I never believed on Sullivan's dictum, at least not blindly. If that were an absolute truth, most modern items should have similar shapes and just slight variations according to particular specifications. I mean, all (modern) chairs would have then the same basic (perfect) shape for just the function of seating... but it is not so. Because matter is transformed by the designer (or manufacturer) each solution is basically unique. Each object has a unique combination of all 4 causals, and all 4 causes make the "whole". Although they are related, they are still independent, not co-dependant. They don't follow each other, they just are.

Jan Mitchl from Oslo wrote this article on Sullivan and explains step by step the whole deal. That is more or less how I see it, but explained with clearer thougts: "True functional solutions would be identical with true formal solutions, since each and every function was meant to have one - and only one - solution proper to it, and, consequently, only one proper form. The dictum form follows function, is then mistaken. The functionalist notion of function did not refer to the world of users but to the realm of what we called the functionalist design metaphysics, where the business of forms was to express 'functions' conceived by supra-human entities (guru-designers). In the reality of our day-to-day world, however, the functionalist notion of function operated as a carte blanche: having been empty the notion of function made the architects and designers free to define it in ways that always legitimized their own aesthetic priorities. We can say that in our commonsense world form follows function is infeasible as a design precept for objective design." (some editing/abbridging and emphasis added)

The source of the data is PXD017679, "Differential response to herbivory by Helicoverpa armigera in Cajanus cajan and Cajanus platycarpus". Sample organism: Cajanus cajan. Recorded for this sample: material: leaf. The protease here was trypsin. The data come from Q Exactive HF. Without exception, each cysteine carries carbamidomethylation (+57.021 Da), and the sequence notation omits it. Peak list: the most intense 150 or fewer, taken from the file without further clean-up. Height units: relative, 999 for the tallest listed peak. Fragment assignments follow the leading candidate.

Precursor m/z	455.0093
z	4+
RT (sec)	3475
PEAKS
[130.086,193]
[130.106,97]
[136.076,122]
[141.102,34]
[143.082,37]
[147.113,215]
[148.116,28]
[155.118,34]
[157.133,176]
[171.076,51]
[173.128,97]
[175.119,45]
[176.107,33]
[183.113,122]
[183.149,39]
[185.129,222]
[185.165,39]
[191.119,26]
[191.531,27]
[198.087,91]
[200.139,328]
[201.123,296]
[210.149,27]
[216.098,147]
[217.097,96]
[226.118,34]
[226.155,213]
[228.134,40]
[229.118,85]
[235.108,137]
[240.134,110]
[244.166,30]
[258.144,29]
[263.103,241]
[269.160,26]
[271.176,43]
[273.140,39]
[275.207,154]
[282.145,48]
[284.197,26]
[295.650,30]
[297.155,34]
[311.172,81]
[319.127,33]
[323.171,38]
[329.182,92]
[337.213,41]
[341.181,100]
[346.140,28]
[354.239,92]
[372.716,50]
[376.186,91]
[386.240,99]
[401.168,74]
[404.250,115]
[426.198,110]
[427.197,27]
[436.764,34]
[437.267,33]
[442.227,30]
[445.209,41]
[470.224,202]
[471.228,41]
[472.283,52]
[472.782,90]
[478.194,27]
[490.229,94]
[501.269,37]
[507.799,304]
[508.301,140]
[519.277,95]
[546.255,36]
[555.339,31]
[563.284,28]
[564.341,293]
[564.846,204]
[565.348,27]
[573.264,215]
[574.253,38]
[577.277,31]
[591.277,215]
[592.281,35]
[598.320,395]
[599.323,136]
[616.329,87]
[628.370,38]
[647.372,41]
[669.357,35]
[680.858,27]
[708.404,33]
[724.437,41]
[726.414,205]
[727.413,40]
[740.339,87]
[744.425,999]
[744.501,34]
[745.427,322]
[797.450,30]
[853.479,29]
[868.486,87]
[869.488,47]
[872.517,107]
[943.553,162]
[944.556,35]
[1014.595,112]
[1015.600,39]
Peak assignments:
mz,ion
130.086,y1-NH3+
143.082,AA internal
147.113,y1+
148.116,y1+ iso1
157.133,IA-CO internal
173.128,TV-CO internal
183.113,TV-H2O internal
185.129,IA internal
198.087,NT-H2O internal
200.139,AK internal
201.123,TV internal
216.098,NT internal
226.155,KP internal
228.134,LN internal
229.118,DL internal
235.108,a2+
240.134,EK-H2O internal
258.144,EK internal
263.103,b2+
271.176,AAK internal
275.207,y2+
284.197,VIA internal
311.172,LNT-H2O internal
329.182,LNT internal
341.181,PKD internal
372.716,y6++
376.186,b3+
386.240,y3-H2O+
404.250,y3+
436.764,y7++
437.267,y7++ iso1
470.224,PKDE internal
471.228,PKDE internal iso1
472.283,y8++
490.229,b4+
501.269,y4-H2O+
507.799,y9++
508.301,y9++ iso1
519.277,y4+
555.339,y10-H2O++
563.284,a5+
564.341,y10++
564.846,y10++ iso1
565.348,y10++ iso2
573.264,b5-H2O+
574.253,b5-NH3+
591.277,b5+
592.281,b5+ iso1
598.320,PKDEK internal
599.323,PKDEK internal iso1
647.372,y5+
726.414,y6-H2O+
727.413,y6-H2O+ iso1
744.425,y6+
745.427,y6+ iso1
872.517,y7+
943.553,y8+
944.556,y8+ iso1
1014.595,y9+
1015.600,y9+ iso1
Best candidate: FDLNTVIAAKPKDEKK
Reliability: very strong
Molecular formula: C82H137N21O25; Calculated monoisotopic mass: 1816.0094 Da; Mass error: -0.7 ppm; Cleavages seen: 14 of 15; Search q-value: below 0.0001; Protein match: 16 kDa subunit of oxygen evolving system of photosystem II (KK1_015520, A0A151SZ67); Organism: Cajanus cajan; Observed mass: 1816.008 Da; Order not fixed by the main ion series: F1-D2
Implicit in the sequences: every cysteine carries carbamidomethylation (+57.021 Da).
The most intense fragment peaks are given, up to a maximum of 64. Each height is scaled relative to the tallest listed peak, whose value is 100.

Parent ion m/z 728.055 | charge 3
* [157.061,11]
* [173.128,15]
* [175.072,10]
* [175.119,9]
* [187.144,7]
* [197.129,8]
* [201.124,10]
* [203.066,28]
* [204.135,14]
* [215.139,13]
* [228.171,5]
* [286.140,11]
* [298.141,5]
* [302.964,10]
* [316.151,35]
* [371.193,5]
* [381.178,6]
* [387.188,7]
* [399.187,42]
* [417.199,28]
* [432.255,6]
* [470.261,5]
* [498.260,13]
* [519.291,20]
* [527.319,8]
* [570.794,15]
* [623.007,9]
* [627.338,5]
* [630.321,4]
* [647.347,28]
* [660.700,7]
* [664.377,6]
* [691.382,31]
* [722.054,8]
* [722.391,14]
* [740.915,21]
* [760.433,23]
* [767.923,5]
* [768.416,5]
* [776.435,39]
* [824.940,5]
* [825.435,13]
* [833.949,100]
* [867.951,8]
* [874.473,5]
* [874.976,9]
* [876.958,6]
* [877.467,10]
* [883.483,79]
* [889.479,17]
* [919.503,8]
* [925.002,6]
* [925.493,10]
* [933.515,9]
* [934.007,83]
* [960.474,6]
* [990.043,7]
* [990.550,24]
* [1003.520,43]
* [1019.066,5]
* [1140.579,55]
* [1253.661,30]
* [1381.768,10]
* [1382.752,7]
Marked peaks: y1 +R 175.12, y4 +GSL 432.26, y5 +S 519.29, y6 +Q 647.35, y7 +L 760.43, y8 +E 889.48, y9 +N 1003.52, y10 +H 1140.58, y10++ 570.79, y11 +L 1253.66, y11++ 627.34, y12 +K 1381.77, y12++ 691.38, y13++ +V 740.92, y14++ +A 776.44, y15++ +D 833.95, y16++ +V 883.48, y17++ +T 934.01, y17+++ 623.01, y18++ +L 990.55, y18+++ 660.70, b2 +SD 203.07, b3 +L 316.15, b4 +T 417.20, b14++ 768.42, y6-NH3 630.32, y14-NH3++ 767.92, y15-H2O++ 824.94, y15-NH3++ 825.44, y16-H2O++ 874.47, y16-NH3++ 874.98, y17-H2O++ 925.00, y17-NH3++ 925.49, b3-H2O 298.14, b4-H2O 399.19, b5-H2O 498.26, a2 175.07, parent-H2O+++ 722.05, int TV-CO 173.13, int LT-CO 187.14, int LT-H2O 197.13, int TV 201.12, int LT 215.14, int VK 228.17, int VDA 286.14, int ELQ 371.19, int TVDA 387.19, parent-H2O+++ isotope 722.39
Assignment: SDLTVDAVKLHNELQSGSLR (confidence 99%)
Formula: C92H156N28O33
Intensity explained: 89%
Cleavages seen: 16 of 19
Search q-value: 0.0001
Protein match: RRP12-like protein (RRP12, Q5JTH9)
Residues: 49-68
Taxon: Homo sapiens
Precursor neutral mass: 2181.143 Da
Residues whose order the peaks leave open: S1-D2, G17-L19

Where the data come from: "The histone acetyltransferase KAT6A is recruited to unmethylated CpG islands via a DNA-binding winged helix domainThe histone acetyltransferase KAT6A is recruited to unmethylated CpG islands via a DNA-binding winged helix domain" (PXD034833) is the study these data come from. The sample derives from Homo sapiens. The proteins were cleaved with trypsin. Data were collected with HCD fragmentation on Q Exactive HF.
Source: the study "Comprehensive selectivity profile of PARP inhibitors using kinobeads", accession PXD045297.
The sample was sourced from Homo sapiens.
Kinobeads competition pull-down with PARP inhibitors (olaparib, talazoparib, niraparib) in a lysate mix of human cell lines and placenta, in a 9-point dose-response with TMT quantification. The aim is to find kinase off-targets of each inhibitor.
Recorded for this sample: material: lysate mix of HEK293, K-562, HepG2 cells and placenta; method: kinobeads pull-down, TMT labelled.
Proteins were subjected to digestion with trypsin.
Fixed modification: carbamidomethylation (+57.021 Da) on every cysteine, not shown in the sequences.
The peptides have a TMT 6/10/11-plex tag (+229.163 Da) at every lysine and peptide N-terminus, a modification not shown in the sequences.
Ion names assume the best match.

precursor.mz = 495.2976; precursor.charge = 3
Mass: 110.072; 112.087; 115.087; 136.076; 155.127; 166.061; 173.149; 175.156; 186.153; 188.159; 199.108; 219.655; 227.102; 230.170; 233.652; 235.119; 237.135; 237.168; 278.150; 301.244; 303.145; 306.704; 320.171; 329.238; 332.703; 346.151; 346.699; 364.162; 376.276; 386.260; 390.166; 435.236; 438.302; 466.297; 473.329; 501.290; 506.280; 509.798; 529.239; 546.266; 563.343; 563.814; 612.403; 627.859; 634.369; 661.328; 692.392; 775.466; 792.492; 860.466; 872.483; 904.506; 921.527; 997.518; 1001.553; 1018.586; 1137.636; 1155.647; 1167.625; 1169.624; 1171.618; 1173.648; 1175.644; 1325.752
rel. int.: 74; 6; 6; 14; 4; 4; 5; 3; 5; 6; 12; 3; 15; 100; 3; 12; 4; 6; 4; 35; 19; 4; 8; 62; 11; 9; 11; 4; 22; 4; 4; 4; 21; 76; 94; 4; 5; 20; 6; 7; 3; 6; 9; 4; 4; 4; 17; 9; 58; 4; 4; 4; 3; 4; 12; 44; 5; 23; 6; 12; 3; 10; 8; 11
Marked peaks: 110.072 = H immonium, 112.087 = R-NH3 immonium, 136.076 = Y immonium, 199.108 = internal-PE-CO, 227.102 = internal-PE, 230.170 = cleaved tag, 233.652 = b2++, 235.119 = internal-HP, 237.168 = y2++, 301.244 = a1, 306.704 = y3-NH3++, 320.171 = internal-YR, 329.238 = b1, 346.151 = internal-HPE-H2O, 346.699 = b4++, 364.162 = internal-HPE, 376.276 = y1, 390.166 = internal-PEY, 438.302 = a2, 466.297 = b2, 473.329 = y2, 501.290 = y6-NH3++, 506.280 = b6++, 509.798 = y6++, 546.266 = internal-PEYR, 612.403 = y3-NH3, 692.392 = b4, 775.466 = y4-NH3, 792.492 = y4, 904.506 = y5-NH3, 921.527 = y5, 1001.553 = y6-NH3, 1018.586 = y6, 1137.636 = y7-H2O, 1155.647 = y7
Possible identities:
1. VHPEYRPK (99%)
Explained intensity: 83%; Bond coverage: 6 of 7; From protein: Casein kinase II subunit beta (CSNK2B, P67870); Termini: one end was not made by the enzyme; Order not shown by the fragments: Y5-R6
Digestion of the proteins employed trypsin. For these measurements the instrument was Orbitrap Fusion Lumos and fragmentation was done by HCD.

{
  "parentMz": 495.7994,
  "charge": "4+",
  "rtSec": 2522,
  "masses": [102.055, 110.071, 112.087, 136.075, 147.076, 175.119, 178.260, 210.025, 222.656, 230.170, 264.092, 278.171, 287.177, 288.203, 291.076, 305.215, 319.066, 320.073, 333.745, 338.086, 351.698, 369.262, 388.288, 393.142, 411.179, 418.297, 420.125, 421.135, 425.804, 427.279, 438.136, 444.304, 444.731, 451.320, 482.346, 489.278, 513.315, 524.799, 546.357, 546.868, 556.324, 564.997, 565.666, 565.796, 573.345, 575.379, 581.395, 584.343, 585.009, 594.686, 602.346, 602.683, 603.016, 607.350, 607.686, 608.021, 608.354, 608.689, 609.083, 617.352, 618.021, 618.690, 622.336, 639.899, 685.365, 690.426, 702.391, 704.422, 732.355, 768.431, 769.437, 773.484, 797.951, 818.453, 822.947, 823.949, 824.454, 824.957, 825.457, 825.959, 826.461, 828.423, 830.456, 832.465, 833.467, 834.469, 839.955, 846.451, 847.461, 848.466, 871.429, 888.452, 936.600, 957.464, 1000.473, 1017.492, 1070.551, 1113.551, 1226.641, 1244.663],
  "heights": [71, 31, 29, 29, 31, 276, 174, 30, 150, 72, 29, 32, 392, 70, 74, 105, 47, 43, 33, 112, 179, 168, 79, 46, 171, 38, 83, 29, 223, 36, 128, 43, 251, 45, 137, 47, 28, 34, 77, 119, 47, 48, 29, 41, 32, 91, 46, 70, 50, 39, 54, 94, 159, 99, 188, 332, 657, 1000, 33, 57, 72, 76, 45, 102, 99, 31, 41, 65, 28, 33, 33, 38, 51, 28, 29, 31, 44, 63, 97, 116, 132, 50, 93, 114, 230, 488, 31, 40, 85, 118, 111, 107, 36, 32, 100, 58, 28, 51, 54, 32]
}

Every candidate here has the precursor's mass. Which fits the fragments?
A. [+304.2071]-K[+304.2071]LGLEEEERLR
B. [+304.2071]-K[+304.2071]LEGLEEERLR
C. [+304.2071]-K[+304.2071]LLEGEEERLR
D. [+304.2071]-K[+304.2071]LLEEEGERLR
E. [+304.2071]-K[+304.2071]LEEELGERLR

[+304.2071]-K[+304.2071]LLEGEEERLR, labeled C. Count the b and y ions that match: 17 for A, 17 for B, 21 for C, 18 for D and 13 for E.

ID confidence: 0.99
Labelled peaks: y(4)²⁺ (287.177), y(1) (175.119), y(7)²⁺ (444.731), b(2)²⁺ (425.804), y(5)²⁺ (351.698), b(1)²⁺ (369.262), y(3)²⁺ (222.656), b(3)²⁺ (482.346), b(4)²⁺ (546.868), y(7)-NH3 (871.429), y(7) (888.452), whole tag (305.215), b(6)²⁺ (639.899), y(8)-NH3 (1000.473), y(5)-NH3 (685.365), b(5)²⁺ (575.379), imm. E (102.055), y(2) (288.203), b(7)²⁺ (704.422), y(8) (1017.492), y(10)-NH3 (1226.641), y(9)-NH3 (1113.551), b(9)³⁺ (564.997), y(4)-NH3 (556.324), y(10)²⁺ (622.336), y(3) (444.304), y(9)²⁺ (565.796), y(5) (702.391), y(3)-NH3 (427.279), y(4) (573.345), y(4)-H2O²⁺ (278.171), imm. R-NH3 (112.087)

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Wednesday, May 04, 2005

Mac Groening

Have you noticed that the Simpsons always use Macs? For example: when Homer opened the "CompuGlobalHyperMegaNet" (which was later monopolized by Bill Gates). Last season, Homer becomes a coreographer and they play a Quicktime video on OSX !

This is a brochure with Matt Groening's illustrations for Apple in 1989. I posted this as a link to a blog where you can see the whole slideshow. Enjoy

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Tuesday, May 03, 2005

Moco Loco

I'm getting reaaaally old... I feel very tired today, and it's ...not that late, just 'round midnight. Anyway I wanted to post this link to MocoLoco before I got old. I know that the name in spanish sounds a bit wierd, it's just to make sense of Octavio Paz's comments on word's semantics.

The section on off-line magazines can give you good ideas on design magazines. Some of them are expensive or hard to get. OK. I'll just go to sleep now! I'm tired of playing beach volleyball all day, without getting to pass level 3!

Gute Nacht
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Monday, May 02, 2005

Must love the simpsons

Just so you don't say that I neglected this blog and forgot about posting new items. Here's a nice commercial: honda's ad about user centered design.

I started to read Octavio Paz's labyrinth of solitude. but it's not a quick read. Maybe next week I'll post my comments on that.